In March, The Washington Post published details of the former players’ court filing in their lawsuit against the NFL’s 32 teams that alleges instances in which team and league officials were made aware of abuses and likely violations of federal law. In most cases, the teams were either slow to respond or ignored the regulations entirely, the players said.
The day after the article appeared, Rep. Pete Sessions (R-Tex.) introduced a bill in Congress that essentially would allow professional sports teams to travel for up to 72 hours with unlimited amounts of prescription drugs. They could administer those drugs on road trips as long as they kept proper records.
“I believe this is an extremely important issue for all doctors, sports doctors in particular, and this bill will provide them with the opportunity to provide their athletes and patients with much-needed medical care under the authority of the DEA,” Sessions said.
Sessions introduced a similar measure in December 2011, nine months after the heated DEA meeting with NFL doctors in Indianapolis, and another in July 2015. Neither got out of committee. Sessions’s office said the Cowboys’ longtime team doctor, Daniel Cooper, first brought the issue to the congressman’s attention.
Sessions’s district includes parts of Dallas and suburbs to the north and northwest of the city. Even though neither the Cowboys’ headquarters nor their stadium is based in the congressman’s district, the team has taken a recent interest in helping Sessions keep his office.
Campaign finance reports show that the Cowboys never donated to the 11-term congressman before his most recent reelection bid in 2016. That’s when the family of Cowboys owner Jerry Jones became active donors. The most an individual can contribute to a candidate in an election cycle is $2,700. Within a two-day period in December 2015, Sessions received that exact amount from Jones, his wife, all three of his children, each of his children’s spouses and four of Jones’s grandchildren — a total of $32,400.
Sessions also received $5,000 from the NFL last year, in addition to a $1,500 donation in 2012. Cooper has made three donations to Sessions, totaling $2,000, but none since 2007. He sent a letter to Sessions in January 2012, according to a court filing, urging for a change in the law.
A spokesman for the Cowboys declined to comment. Sessions’s office did not respond to questions about Jones’s campaign contributions or possible influence on the proposed bill.
Other lawmakers had a markedly different response to the claims outlined in the ex-players’ lawsuit. Four House Democrats reached out to the NFL and the DEA, demanding answers to questions about the use of prescription medications in professional football and the way the NFL and the DEA have investigated the matter.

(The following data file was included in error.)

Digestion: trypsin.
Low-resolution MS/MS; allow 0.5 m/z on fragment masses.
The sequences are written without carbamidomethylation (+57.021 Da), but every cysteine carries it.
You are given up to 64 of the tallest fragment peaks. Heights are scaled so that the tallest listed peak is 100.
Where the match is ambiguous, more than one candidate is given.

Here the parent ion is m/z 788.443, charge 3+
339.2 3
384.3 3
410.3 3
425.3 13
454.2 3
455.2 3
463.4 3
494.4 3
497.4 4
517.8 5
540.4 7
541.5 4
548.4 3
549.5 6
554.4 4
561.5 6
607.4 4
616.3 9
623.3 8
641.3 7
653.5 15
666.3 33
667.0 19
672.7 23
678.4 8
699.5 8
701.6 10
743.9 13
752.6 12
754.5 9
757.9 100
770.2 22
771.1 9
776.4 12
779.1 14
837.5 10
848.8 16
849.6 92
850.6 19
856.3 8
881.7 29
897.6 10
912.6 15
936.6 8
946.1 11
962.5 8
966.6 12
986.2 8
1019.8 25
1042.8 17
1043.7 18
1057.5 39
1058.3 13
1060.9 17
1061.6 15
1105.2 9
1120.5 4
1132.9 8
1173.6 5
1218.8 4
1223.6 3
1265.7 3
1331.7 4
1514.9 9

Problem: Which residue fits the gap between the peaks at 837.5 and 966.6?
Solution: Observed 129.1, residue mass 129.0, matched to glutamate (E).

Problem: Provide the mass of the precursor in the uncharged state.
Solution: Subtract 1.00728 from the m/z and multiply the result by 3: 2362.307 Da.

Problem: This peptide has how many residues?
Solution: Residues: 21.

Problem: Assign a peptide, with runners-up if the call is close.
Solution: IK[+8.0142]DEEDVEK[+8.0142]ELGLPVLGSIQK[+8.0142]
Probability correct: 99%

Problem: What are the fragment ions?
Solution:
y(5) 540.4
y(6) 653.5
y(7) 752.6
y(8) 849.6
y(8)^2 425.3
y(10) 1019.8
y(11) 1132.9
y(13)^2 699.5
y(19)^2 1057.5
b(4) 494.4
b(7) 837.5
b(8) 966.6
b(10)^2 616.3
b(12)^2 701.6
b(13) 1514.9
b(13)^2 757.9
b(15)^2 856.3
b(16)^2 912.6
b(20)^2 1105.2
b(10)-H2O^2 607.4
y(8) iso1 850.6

“These allegations suggest a troubling lack of respect for the laws governing the handling of controlled substances, and raise questions about the league’s dedication to the health and safety of its players,” the lawmakers, all members of the House Energy and Commerce Committee, said in a letter to NFL Commissioner Roger Goodell.
In 2010, the league’s drug practices began drawing increased scrutiny from federal authorities. The DEA office in San Diego investigated the pro sports teams there after a Chargers player was found with 100 doses of Vicodin in his possession during a traffic stop. At the same time, the DEA’s New Orleans office was looking into the Saints regarding the theft of controlled substances. An Atlanta Falcons internal memo that same year, revealed in the recent court filing, stated: “We were also under the radar of the DEA because of the large amount of controlled substances ordered.”
In August 2010, a group of team doctors joined Elliott Pellman, the league’s former medical adviser, in Washington to meet with the DEA. Rannazzisi gave a presentation similar to the one he would deliver six months later in Indianapolis.
The ex-players’ lawsuits filed in 2014 and 2015 drew the attention of Department of Justice, particularly the U.S. Attorney’s Office for the Southern District in New York. Later in 2015, the DEA acknowledged the existence of a widespread investigation and said agents had interviewed NFL team doctors in multiple locations. Rannazzisi’s slide show from the Indianapolis meeting was shared with investigators, who also were briefed on what transpired in the hotel ballroom.
In November 2014, the DEA conducted surprise inspections of NFL teams in three cities to see whether they were still traveling with controlled substances. None were found, according to the former ex-players’ complaint in the lawsuit, because “the clubs were tipped off by a DEA employee in advance of the raids.”
Any case against the NFL teams or their doctors carried inherent complications.
“These doctors are all independently licensed and registered, so they’re the ones with the obligations, not the sports teams,” said Larry Cote, who formerly worked as associate chief counsel for the DEA’s diversion section. “That’s where the DEA and the U.S. Attorney’s Office have problems bridging that gap and holding sports teams liable when it’s really the obligations of the doctors.”
While some doctors might contend any infractions were relatively minor, Cote said that record-keeping violations can sometimes be indicative of larger problems.
“When you’re talking about traveling with the drugs, when you’re talking about administering the drugs in states where most often the doctors aren’t licensed and when you’re talking about trainers having unfettered access to the drugs, that’s where you’re getting into serious violations and potential for diversion misuse,” said Cote, an attorney at Washington-based Quarles & Brady who specializes in compliance and enforcement issues related to the Controlled Substances Act.
The league had long discussed the idea of allowing local doctors to prescribe and distribute drugs to visiting teams, but some teams scoffed at the idea, fearful it would increase the risk of injury and put them at a competitive disadvantage because medical information would be shared. A handful of teams piloted the program the next year. Four years later, in 2015, the NFL’s “visiting team medical liaison program” went into effect, and since then team physicians aren’t supposed to administer prescription medication at road games. The league says all of its teams are in compliance with the Controlled Substances Act.
“I would say some of the changes were immediate, but it took some time to get it done,” said a person familiar with the meeting and the league’s policies and procedures in this area.
In a response to questions about the Indianapolis presentation, a DEA spokesman said “during the meeting a number of issues pertaining to the transportation and dispensation of controlled substances were discussed.
“DEA has since learned that the league has taken steps to address the issues discussed,” the spokesman said.